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Quantum Slippage: The First Sale Doctrine in the 21st Century

By Raymond Van Dyke
Jun 9, 2008 1:11 PM PT

The Supreme Court on Monday continued its trend toward restricting patent rights with its ruling in the Quanta Computer v. LG Electronics case. In the unanimous opinion written by Justice Clarence Thomas, the Court addressed a seemingly simple principle called "patent exhaustion." In other words, what restrictions can patent holders place on products that are sold?

Quantum Slippage: The First Sale Doctrine in the 21st Century

In the computer industry, many components are assembled into finished machines. Intel sold its microprocessors and chipsets to companies such as Quanta. Those microprocessors and chipsets, however, were covered by some patents of LG, which licensed its parts to Intel with conditions.

Various agreements were in place between Intel and LG, including a prohibition -- also covered by LG's patents -- on the assembly of Intel parts with non-Intel parts. By contract, Intel was required to give notice to its purchasers of this restriction.

Quanta purchased the Intel microprocessors and chipsets, covered by the LG patents and including the contractual prohibition, and assembled them with non-Intel components. LG then sued for patent infringement.

Too Many Bites?

The doctrine of patent exhaustion, also known as the "first sale doctrine," is triggered when an initial authorized and unrestricted sale of a patented item occurs.

The Supreme Court reiterated that this type of sale terminates all patent rights to the item. In other words, the buyer can use the item without fear of a patent infringement lawsuit. It should be noted, however, that patentees can legitimately place restrictions on the sale or use of their products -- e.g., via a field of use or other contractual limitation.

In its decision, the Court held that if the only reasonable and intended use of the sold item is to practice the invention, and if the sold item embodies essential features of the patented invention, then the patentee's rights are exhausted by that sale.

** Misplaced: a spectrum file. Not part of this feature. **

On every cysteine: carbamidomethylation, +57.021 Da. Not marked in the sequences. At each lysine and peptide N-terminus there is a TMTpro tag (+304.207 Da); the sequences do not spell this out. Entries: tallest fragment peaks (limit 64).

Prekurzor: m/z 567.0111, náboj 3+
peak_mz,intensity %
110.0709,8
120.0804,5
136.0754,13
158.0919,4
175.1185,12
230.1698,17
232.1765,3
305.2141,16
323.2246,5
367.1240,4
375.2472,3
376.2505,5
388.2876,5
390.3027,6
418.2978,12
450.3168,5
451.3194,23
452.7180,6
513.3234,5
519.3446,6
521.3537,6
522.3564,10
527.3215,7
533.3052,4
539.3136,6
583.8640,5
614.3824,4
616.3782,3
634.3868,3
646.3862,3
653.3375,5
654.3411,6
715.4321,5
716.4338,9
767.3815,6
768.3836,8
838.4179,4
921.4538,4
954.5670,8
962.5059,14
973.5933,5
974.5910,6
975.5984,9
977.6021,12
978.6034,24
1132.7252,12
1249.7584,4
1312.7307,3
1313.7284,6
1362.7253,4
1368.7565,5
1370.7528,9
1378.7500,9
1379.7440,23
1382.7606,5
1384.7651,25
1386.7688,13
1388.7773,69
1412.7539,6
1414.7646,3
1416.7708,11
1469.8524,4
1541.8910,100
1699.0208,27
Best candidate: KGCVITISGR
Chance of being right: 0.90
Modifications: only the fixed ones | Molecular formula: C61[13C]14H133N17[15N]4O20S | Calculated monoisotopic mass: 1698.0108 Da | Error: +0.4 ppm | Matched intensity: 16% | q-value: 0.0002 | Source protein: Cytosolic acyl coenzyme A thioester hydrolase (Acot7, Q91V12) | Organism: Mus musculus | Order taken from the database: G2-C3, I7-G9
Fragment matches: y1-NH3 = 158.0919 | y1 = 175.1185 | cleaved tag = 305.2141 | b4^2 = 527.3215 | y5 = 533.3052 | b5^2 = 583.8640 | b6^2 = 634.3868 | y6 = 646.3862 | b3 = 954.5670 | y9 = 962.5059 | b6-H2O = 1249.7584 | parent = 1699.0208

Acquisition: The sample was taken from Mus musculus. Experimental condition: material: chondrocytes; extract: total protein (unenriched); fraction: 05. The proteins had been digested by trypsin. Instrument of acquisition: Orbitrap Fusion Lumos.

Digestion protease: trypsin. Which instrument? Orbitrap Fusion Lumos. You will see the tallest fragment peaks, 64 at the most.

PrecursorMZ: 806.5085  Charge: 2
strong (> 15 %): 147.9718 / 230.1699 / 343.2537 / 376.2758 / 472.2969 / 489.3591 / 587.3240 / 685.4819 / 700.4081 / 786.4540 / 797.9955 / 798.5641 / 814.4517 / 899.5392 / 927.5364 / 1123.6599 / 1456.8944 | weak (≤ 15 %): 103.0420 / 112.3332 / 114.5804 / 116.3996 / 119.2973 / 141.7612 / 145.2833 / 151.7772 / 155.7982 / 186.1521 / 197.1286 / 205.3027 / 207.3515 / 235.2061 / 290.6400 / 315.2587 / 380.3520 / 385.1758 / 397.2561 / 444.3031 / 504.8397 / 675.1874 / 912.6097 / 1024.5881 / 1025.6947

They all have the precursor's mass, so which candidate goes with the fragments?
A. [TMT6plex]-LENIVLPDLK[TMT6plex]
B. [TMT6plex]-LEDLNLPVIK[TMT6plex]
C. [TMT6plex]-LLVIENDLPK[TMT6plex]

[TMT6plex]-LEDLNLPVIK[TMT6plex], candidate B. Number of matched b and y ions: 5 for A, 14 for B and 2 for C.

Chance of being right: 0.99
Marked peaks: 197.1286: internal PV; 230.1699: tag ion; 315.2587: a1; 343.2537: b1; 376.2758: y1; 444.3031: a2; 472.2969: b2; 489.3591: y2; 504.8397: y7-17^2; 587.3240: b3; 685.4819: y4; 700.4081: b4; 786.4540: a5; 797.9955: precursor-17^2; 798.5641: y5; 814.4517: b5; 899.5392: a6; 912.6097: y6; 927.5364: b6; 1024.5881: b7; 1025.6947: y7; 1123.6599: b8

In Quanta v. LG, the Court focused on the final step, in which the Intel and non-Intel component parts are assembled, and found that everything inventive about the LG patents is embodied in the Intel products sold, i.e., the microprocessors and chipsets. The mere assembly is something standard, common and noninventive to the Court.

Quanta's argument about downstream unfairness won the day -- i.e., the need to prevent patentees from getting multiple bites from a licensing apple.

Since the provision for giving notice to Intel's customers was a separate contractual agreement, the Court did not implicate the conditional sale aspects of this complicated transaction to counter the application of patent exhaustion.

Indeed, LG's approach to restrict sales by splitting royalties through tiered agreements and suing for patent infringement was not persuasive to the Court.

Exhaustion of Rights

Companies that want to control downstream sales of their products must focus primarily on contract terms instead of the threat of patent infringement lawsuits.

With the splitting-the-royalties approach apparently eschewed by the Court, patentees will focus on recouping the full value of their products from that first sale, passing on their costs to those customers, creating a cost ripple in the value chain.

This is likely to cause some angst for awhile, as companies adjust to this new paradigm and develop new post-sale contracting techniques to pass muster under the antitrust laws.

Although this is a longstanding doctrine in patent law, the subtleties of intermediate products in the transaction chain -- particularly in the new economies -- have created new complexities.

The Court last addressed patent exhaustion in 1942, in a case involving quite different facts, technology and scenarios. The Court's unanimity and willingness to graft the new facts to the old law is tantamount to providing yet another way to get patentees to relinquish their patent rights.

Nonetheless, the effect of this opinion can be minimized through careful licensing and keeping an eye to the market realities.

Although this opinion is ultimately somewhat narrow, the full ramifications remain to be seen. What impact will this decision have on the biotechnology and seed industries with the sale of self-replicating products? Will sophisticated companies now be too hamstrung by this decision to effectuate layered arrangements to their mutual satisfaction?

More importantly, when will the Court stop curtailing patent rights and reaffirm the importance of patents to our society as a whole? With further challenges set to come up in the next term, we should wish for some rest from the assaults, lest our fundamental patent rights themselves become exhausted.


Raymond Van Dyke, a partner at Winston & Strawn, is a technology attorney in Washington, D.C. His views are his own and not those of his firm or his firm's clients.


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